Generally speaking, TEFL Is a good idea for anyone on the forum who likes languages and travel. If you are hindered by Asperger issues, teaching itself can be difficult. From experience I can state company classes at a high and serious level demand specific personality skills. On the other hand individual classes or possibly regular groups are easier. Back then had I been diagnosed and more aware I could have juggled my system. Most EFL teachers make poor money but get to fund travels to other countries. The best place I taught was Spain in.the 90s. I actually made friends too although my undiagnosed issues did significantly strain friendships over the longer term and lose me students. Japan used to be the dream place to teach English as the pay was brilliant. If I was doing it again I guess I would try Uruguay or Argentina or Peru. 

 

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Nesf
19 hours ago, Sanctuary said:

Teaching is one of the ultimate multi-tasking activities and therefore is challenging for someone with autism who is less adept at juggling different demands. Teaching one-to-one has its challenges but there's no doubt that teaching becomes more difficult as the number of students increases, especially if the students are of very different abilities and motivations.

Yes, precisely, and teaching in groups was always more than I could handle for various reasons. I don't multi-task well, never could juggle more than one thing at once, I just don't process fast enough, and simply don't know how to handle issues due to a lack of intuitive people skills. After an observed lesson, I was told that I wasn't picking up on and responding to things going on in the lesson - students talking and starting to act up, things like that. Classroom management was always an issue, and kids tend to pick up on and exploit to the full a teacher's weaknesses. Issues need to be spotted and addressed straight away, before they have a chance to escalate and get out of control, but I was not able to do this. Also, I just don't have that comnnection with them, my bosses noticed this too and made comments on it.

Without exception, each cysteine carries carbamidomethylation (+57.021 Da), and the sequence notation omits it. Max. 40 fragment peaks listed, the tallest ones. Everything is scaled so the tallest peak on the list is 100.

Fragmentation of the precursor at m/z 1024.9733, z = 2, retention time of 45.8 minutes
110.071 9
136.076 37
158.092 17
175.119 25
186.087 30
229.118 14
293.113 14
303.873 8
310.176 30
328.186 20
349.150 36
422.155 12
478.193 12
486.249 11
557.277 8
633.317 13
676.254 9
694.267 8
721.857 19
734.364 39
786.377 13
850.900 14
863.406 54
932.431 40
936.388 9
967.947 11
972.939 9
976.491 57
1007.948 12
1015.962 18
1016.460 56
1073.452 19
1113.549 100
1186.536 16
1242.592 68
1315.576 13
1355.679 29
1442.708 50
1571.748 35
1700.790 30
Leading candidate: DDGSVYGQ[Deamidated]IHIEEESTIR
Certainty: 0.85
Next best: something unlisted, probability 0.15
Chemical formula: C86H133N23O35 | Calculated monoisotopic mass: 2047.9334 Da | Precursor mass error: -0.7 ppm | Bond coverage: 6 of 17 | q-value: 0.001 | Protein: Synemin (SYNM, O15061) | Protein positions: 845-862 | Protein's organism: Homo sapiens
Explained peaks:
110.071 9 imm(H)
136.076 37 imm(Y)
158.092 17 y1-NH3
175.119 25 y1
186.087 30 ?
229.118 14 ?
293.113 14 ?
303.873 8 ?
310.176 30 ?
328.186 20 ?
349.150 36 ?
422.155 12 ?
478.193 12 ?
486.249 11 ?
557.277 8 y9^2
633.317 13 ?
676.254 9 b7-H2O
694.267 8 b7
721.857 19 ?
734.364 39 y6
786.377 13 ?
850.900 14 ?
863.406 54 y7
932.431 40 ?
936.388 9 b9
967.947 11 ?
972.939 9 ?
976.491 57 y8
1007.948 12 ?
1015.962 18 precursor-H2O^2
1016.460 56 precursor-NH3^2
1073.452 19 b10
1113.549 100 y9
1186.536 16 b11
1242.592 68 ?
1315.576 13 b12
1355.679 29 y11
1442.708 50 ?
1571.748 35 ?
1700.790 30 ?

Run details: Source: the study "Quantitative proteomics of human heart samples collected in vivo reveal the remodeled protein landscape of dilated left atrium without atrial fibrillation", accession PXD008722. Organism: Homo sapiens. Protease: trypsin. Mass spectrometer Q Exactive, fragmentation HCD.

19 hours ago, Sanctuary said:

I'd be interested to know whether teachers whose autism is diagnosed and declared are given extra support (they should be) and whether it helps them to be more successful.

I think that targeted training would help with things like classroom management. Unfortunately, when I came to TEFL and did a training course, they taught you how to teach, but not other useful skills like classroom management. I have seen some YouTube videos on the subject, but the proposed still solutions require good intuitive people skills, which is something that I just don't have. I think that teaching generally is a very difficult career for people on the spectrum to be successful in, due to this need for good social skills. I can see them coping with being university lecturers, but not school teachers. I only teach one-to-one now, but find it hard going and I really am stretching myself to the very limit or my capabilities. Every year I go through a cycle of burn-out and recovery - luckily schools get a long summer holiday.